Business / Companies

Hershey sweetens China lineup with Brookside candies

By Shi Jing (China Daily) Updated: 2015-05-09 10:18

Hershey sweetens China lineup with Brookside candies

A Hershey store in Shanghai, March 11, 2015. [Photo/IC]

Undaunted by the sluggish sales during the first three months of the year, confectionery giant the Hershey Co remains confident of ending the year on a solid note with a slew of new product launches.

The company launched Brookside chocolate-covered jelly candies in China on Friday to further consolidate its presence in the country. Brookside Foods was a Canadian company acquired by Hershey in 2011.

The candies, comprising of chocolate covered nuts and dried fruit and currently available only in North America and Canada, is expected to further boost the company's sales in China. It will launch the Brookside products in key markets like Shanghai, Jiangsu, Zhejiang and Anhui, and also make it available through some prominent department stores in Beijing and Guangzhou.

Apart from the brick-and-mortar stores, including supermarkets or convenience store chains, Hershey's e-commerce platform on Tmall will also help with distribution.

Prices for the three Brookside packages of 30 grams, 50 grams and 125 grams are 7 yuan ($1.1), 19.9 yuan and 26.9 yuan, respectively.

Hershey is "not cautious at all" in bringing in new brands into the Chinese market. Instead we are very excited to introduce the "guilt-free and indulgent" chocolate product which is the company's "highest repeat product" among its 80-plus portfolio, said Philip F Stanley, general manager of Hershey Greater China.

"We have 10 percent of the market share in the Chinese chocolate market and we expect continued growth after the introduction of Brookside. The average consumption of chocolate per capita in Switzerland is 10 kilograms every year and 5 kg in the United States. But in China it is just a dozen grams, which means there is great potential for growth," said Stanley.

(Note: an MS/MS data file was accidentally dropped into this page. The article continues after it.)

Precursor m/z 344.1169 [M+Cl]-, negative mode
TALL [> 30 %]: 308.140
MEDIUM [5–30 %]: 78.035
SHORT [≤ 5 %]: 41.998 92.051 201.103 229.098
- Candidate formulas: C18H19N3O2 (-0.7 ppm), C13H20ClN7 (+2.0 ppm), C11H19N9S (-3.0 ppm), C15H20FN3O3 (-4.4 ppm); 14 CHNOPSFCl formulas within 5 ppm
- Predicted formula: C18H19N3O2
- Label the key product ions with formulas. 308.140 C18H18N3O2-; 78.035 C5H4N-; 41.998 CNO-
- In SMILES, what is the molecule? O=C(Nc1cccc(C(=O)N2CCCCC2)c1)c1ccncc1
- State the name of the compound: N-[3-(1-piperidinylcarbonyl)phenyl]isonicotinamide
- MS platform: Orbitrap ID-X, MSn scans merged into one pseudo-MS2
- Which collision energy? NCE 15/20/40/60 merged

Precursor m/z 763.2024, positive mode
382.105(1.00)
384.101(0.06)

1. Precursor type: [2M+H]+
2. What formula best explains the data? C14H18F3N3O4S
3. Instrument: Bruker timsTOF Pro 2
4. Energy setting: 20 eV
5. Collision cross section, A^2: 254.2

Hershey in China registered a 30 percent growth in 2014 and a 5 percent year-on-year growth in the first quarter of the year. Due to the sluggish fast-moving consumer goods industry and less-than-stellar performance during the Lunar New Year period, Stanley admitted that growth during the first quarter was below expectations. "But we are confident that the Chinese market will generate more sales," he said.

Hershey acquired 80 percent of Chinese snack producer Shanghai Golden Monkey Food Joint Stock Co Ltd in late 2013. It will purchase the remaining 20 percent by the end of this year, according to Steven Clay Schiller, regional president of Asia, Europe Middle East & Africa at Hershey Asia Pacific Pte Ltd.

"We would like to create more of the chocolate culture in China," said Schiller during the opening ceremony of the China Chocolate Festival on Friday which is being held by Hershey for the first time in Shanghai.

According to market consultancy firm The Nielsen Co's latest survey on Chinese consumers' eating habits, there are a large number of Chinese consumers who expect to buy the same amount of indulgences this year as they did last year. The most popular indulgences are cookies and cakes, while chocolate candies come third on the list with 37 percent of the respondents indicating that they have the required budgets to purchase them.

The world's largest chocolate manufacturer Mars Inc predicted that the demand gap for cocoa butter will amount to 1 million metric tons globally by 2020 mainly due to a surge in chocolate demand from emerging Asian economies such as China. Market consulting company Euromonitor International said that sales revenue of chocolate rose by 58 percent in 2013 from that in 2009.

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